Show simple item record

dc.contributor.authorMurray, Emma*
dc.contributor.authorTaylor, Paul*
dc.date.accessioned2019-02-12T15:26:01Z
dc.date.available2019-02-12T15:26:01Z
dc.date.issued2019-03-18
dc.identifier.citationMurray, E. T., & Taylor, P. (2019). ‘Soldiering by consent’ and military-civil relations: Military transition into the public space of policing. Illness, Crisis and Loss, 27(4), 235-254.en_US
dc.identifier.issn1054-1373
dc.identifier.doi10.1177/1054137319834763
dc.identifier.urihttp://hdl.handle.net/10034/621858
dc.description.abstractGrowth in the Armed Forces undertaking public policing is occurring in the United Kingdom and elsewhere and as such a complex security landscape emerges, both practically and conceptually. The aim here is to pose questions of the manifest and latent issues in the assemblage of multiple actors in public policing. It aks to reader to consider the implications of military actors transitioning from defence duties ordinarily associated with military work, to policing activities in public spaces. Taking the London 2012 Olympic Games as our point of reference, this article argues that to understand military presence, their role must be considered in the broader context of military and policing functions, the ‘war on terror’, accountability, and future priorities for public policing. We must be careful not to assign the presence of the military into pre-existing understandings of how mega-events should be secured – the military patrolling the streets of London represents more. Instead, as their presence comes to be legitimate in certain geopolitical contexts, critical questions must be asked especially as public and private arrangements are continually reworked in the domestic fight against terrorism.en_US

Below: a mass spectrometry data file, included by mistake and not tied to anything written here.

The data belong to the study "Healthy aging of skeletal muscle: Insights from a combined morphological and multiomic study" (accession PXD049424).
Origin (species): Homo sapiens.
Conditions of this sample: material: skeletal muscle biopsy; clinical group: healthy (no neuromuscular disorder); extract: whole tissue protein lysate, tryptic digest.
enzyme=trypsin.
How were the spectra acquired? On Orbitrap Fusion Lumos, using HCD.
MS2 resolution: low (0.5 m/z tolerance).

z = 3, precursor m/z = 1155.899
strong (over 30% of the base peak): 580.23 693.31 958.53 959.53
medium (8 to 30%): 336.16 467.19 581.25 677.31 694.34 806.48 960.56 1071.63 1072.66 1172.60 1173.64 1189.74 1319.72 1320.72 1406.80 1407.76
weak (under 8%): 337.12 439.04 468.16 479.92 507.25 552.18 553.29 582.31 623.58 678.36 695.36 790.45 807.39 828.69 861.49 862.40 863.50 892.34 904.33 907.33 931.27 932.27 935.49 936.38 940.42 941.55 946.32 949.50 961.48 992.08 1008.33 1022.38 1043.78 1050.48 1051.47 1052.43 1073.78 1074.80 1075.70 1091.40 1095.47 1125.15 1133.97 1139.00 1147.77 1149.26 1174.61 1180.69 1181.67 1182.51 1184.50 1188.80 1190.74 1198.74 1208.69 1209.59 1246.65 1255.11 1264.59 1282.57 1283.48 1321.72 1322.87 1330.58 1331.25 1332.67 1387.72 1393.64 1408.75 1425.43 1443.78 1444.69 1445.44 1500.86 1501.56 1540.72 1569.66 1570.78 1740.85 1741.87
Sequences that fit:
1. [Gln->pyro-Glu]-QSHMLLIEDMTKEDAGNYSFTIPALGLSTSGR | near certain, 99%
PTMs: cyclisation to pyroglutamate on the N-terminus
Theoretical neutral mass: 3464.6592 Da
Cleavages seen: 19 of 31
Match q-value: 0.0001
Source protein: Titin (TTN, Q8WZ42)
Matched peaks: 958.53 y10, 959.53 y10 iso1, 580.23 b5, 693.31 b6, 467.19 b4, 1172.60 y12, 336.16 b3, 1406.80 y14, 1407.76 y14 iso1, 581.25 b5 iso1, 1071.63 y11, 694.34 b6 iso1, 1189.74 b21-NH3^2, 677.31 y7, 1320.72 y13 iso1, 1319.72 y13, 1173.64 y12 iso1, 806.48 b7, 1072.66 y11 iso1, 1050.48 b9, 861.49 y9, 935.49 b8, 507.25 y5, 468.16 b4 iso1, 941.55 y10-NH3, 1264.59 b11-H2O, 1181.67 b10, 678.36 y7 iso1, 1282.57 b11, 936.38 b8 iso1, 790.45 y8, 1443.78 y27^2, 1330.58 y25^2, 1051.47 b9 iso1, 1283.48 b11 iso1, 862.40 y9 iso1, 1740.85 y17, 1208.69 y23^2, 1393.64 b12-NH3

dc.language.isoenen_US
dc.publisherSAGE Publicationsen_US
dc.relation.urlhttps://journals.sagepub.com/doi/abs/10.1177/1054137319834763en_US
dc.rightsAttribution-NonCommercial-NoDerivatives 4.0 International*
dc.rights.urihttp://creativecommons.org/licenses/by-nc-nd/4.0/en_US
dc.subjectterrorismen_US
dc.subjectmega eventsen_US
dc.subjectpolicingen_US
dc.subjectmilitaryen_US
dc.subjectsecurityen_US
dc.title‘Soldiering by consent’ and military-civil relations: Military transition into the public space of policingen_US
dc.typeArticleen_US
dc.identifier.eissn1552-6968
dc.contributor.departmentLiverpool John Moores University; University of Chesteren_US
dc.identifier.journalIllness, Crisis and Lossen_US
dc.date.accepted2019-02
or.grant.openaccessYesen_US
rioxxterms.funderunfundeden_US
rioxxterms.identifier.projectunfundeden_US
rioxxterms.versionAMen_US
rioxxterms.versionofrecordhttps://doi.org/10.1177/1054137319834763
rioxxterms.licenseref.startdate2019-03-18
rioxxterms.publicationdate2019-03-18


Files in this item

Thumbnail
Name:
MURRAY and TAYLOR.pdf
Size:
522.8Kb
Format:
PDF
Request:
Main article

This item appears in the following Collection(s)

Show simple item record

Attribution-NonCommercial-NoDerivatives 4.0 International
Except where otherwise noted, this item's license is described as Attribution-NonCommercial-NoDerivatives 4.0 International